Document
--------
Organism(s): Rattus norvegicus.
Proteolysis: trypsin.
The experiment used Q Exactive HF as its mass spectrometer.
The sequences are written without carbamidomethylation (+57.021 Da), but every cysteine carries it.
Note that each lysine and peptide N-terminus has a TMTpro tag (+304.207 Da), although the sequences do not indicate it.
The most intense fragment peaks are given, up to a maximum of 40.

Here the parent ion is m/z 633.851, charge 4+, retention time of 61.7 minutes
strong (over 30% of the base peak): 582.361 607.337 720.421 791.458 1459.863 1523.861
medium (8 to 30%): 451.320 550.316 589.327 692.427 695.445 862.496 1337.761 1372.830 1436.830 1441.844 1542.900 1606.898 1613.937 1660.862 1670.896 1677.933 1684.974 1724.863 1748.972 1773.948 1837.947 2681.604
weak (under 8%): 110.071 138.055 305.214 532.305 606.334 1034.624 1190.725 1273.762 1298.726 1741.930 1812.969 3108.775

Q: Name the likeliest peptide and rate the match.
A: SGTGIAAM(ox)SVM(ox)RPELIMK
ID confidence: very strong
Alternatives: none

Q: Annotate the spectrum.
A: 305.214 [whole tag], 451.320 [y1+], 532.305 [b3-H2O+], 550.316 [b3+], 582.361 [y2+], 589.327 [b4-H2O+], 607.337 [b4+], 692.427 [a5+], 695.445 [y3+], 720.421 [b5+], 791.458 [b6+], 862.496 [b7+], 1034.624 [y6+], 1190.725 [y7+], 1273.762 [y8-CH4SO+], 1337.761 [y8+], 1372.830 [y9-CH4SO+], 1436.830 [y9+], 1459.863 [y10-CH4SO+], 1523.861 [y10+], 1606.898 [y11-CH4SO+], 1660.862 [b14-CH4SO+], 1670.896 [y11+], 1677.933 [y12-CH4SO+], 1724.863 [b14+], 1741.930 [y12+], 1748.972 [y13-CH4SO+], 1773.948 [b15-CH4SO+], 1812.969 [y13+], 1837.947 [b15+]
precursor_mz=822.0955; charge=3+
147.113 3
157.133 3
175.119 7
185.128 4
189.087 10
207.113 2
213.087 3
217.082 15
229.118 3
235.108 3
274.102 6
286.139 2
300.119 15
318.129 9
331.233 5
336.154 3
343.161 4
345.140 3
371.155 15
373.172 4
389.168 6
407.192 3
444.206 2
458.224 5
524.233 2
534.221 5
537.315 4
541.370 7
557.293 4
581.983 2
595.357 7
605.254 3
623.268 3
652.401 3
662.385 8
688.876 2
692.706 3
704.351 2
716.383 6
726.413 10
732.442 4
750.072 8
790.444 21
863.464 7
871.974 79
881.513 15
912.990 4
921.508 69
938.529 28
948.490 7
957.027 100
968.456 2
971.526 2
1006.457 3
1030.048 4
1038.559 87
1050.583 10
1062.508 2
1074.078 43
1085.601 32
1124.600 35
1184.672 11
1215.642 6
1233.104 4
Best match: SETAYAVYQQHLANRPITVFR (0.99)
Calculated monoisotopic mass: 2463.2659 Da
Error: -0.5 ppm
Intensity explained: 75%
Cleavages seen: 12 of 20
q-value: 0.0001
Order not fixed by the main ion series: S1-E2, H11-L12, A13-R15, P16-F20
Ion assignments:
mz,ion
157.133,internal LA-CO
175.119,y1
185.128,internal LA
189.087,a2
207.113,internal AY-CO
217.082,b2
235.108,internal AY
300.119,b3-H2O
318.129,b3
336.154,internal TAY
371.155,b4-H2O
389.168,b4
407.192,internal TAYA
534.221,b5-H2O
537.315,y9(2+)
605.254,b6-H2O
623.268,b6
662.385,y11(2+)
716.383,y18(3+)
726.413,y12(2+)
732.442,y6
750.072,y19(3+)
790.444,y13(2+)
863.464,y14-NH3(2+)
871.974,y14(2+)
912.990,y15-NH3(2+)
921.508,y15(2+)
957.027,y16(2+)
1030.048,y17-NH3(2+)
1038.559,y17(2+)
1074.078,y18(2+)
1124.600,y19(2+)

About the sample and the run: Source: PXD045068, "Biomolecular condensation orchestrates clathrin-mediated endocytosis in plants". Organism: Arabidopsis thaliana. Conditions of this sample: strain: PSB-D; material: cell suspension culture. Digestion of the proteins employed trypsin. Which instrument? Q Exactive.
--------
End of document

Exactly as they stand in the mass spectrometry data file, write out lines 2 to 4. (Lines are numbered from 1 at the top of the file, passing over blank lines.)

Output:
Proteolysis: trypsin.
The experiment used Q Exactive HF as its mass spectrometer.
The sequences are written without carbamidomethylation (+57.021 Da), but every cysteine carries it.